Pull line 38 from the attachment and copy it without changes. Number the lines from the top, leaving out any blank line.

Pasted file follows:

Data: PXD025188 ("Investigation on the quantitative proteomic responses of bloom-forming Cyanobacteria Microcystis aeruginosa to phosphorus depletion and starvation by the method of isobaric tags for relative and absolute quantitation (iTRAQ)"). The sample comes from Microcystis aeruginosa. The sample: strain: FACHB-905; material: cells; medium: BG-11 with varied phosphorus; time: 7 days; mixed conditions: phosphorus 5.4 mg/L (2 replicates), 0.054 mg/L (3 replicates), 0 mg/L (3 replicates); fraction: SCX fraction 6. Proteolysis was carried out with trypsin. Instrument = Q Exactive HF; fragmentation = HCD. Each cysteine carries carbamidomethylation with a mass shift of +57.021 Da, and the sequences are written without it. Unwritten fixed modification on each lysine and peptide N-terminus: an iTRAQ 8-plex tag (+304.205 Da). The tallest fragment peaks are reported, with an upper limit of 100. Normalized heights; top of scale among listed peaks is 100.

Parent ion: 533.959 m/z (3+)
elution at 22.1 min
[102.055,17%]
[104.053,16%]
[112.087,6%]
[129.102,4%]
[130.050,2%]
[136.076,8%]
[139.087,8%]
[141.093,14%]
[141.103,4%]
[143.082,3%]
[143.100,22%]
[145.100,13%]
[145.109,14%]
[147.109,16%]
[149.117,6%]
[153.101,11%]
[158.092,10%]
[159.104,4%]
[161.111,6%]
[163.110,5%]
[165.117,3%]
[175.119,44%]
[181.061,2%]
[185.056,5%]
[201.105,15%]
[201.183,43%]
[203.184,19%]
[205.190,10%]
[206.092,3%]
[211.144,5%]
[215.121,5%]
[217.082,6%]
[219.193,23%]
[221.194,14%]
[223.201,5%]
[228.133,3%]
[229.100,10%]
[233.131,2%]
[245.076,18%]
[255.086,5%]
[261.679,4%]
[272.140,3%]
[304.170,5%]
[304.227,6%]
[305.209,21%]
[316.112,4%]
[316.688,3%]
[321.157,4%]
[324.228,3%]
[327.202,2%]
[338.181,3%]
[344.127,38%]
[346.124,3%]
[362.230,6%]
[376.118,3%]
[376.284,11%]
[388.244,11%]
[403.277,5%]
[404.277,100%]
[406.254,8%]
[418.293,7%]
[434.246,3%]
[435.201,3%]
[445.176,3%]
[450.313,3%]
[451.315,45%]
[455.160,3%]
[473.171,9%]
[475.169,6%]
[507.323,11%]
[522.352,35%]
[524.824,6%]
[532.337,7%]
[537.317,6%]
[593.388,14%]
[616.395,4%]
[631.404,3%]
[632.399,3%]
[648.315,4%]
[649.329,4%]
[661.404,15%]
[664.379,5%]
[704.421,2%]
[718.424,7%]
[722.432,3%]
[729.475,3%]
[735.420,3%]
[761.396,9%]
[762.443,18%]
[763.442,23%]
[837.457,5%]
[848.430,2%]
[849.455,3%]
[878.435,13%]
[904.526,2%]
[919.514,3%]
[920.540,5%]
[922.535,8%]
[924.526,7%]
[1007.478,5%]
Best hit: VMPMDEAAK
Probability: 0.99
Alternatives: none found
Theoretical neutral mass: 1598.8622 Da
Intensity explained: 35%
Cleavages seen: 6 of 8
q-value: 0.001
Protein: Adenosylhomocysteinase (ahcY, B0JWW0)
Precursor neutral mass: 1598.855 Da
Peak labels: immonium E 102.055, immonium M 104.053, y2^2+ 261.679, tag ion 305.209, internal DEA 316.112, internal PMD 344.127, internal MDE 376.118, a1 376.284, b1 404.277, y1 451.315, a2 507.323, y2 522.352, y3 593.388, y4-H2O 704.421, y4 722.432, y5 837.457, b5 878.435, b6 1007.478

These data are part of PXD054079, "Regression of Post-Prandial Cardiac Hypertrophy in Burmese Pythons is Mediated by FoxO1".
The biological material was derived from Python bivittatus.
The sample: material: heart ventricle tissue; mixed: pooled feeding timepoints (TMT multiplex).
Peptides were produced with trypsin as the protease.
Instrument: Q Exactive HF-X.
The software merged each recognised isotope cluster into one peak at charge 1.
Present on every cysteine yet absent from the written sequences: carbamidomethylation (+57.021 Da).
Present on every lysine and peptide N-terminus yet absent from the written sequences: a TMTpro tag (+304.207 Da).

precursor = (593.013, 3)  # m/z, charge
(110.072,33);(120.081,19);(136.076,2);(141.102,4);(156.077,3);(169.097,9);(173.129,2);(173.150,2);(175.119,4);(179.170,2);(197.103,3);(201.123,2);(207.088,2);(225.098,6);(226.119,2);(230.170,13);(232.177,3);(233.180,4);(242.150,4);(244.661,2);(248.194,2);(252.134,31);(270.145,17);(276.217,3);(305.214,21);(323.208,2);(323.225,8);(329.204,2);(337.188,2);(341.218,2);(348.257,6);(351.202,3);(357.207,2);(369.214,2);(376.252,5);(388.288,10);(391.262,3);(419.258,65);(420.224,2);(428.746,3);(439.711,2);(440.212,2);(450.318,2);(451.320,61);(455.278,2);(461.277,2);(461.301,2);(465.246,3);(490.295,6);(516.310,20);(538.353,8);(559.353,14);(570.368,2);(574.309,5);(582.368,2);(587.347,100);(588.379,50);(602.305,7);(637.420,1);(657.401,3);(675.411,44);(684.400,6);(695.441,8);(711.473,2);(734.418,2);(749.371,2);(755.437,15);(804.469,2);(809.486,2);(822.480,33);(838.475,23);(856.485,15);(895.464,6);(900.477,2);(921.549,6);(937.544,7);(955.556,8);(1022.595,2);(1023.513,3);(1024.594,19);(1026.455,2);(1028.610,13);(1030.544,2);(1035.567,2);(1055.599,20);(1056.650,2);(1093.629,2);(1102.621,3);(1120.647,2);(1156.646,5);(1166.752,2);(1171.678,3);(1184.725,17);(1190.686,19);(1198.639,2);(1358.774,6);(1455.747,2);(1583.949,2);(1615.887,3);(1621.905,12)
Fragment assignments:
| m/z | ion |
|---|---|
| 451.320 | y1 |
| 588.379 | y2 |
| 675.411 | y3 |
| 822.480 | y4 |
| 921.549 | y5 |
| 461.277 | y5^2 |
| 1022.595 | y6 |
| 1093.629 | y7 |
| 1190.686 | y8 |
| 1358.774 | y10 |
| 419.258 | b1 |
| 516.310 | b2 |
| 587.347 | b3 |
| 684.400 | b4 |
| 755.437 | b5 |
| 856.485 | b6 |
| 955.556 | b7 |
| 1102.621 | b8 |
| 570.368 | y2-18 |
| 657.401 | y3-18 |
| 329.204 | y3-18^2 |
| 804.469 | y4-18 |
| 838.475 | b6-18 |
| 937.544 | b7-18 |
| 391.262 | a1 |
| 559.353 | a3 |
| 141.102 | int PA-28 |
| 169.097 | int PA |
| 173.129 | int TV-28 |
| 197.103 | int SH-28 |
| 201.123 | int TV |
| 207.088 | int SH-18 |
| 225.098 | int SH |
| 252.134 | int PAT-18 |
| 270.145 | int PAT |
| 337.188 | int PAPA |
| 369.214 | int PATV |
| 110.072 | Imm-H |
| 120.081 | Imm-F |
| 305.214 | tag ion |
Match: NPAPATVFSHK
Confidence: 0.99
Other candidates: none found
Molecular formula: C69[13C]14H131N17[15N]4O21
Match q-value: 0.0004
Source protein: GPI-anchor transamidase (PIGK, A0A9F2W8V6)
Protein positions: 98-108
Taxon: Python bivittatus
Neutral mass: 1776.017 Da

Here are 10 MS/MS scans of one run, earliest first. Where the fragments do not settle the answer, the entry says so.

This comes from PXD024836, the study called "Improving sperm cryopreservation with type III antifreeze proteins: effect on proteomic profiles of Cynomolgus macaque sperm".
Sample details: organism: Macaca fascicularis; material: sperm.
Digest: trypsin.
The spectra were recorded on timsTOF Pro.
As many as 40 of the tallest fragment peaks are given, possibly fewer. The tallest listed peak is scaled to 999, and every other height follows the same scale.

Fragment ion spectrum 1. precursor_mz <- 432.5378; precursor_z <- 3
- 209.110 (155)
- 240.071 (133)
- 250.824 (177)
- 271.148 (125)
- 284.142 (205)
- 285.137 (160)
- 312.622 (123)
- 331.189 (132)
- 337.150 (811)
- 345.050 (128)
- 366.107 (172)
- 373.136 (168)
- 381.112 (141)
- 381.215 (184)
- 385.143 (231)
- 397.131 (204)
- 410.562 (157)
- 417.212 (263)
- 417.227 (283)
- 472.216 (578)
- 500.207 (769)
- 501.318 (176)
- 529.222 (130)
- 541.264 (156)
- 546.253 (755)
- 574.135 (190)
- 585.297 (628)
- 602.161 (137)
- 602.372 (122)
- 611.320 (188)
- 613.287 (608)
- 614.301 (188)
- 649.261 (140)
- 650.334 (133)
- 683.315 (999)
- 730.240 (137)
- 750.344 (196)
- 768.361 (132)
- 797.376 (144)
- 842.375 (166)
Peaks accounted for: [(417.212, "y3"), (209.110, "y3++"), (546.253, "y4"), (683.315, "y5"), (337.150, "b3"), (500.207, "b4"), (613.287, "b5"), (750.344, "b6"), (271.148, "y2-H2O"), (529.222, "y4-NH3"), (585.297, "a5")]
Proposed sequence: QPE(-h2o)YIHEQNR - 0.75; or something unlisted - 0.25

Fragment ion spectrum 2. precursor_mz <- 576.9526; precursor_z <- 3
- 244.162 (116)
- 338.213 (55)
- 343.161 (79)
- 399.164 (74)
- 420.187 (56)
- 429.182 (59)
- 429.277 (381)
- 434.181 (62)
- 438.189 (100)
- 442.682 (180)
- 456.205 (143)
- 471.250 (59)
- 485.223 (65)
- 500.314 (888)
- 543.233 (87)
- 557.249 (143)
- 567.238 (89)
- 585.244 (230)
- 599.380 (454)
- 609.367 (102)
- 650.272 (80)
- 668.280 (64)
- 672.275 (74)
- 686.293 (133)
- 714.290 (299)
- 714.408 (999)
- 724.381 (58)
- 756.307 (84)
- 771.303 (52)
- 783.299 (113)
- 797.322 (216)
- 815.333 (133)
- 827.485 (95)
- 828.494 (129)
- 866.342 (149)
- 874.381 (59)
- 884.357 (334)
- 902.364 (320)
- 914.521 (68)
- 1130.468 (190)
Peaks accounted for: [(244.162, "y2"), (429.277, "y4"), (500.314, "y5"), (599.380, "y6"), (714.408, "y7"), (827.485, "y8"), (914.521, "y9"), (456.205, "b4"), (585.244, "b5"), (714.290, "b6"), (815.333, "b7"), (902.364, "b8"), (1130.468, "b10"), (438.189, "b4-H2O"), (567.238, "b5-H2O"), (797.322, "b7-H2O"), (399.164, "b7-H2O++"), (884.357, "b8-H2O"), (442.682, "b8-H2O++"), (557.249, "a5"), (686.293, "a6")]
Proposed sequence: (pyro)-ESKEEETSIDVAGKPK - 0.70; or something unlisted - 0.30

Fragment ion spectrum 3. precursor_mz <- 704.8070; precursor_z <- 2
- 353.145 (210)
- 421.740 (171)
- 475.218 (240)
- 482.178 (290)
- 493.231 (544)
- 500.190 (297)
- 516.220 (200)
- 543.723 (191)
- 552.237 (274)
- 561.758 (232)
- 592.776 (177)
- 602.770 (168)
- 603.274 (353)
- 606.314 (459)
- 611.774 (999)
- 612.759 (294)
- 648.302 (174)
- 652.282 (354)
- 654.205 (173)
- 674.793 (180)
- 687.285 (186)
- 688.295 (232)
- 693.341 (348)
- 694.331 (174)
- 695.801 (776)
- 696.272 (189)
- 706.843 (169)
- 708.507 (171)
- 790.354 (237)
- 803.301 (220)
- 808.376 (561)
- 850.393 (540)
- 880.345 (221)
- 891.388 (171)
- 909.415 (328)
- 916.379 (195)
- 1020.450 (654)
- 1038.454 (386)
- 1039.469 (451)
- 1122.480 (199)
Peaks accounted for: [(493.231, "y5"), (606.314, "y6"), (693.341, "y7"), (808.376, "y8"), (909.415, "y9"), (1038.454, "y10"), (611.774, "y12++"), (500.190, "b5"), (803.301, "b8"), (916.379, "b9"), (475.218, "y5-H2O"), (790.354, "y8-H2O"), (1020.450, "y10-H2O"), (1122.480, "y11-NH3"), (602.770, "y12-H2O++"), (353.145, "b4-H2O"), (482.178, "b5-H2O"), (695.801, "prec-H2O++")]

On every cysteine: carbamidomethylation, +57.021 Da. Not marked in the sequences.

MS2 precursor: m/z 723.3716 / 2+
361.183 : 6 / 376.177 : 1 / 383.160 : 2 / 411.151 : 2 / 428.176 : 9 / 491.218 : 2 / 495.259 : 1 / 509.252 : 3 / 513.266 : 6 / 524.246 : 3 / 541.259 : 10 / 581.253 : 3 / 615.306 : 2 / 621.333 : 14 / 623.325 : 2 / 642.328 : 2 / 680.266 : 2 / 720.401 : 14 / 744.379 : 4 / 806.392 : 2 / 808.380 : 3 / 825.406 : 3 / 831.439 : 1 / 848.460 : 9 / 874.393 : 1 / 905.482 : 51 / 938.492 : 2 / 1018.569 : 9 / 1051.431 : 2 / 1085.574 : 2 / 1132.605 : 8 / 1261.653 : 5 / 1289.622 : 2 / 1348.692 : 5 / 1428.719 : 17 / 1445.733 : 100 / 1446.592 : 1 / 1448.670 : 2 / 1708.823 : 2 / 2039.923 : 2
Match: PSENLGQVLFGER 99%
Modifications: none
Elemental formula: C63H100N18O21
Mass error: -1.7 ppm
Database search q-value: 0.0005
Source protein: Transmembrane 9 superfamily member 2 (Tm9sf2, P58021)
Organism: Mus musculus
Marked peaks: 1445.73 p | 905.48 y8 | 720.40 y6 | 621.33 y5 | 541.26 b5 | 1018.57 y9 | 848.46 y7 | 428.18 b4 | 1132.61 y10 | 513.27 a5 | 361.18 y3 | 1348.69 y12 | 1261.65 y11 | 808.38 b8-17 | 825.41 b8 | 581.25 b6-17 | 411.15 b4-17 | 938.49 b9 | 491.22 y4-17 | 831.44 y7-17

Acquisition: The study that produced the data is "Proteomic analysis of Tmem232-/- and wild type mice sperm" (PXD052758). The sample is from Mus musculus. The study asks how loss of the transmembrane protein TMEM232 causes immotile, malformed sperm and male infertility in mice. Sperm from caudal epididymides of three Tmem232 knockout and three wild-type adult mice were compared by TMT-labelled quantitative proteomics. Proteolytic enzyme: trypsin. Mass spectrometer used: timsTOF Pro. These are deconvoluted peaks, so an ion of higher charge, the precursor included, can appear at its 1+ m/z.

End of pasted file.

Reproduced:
[223.201,5%]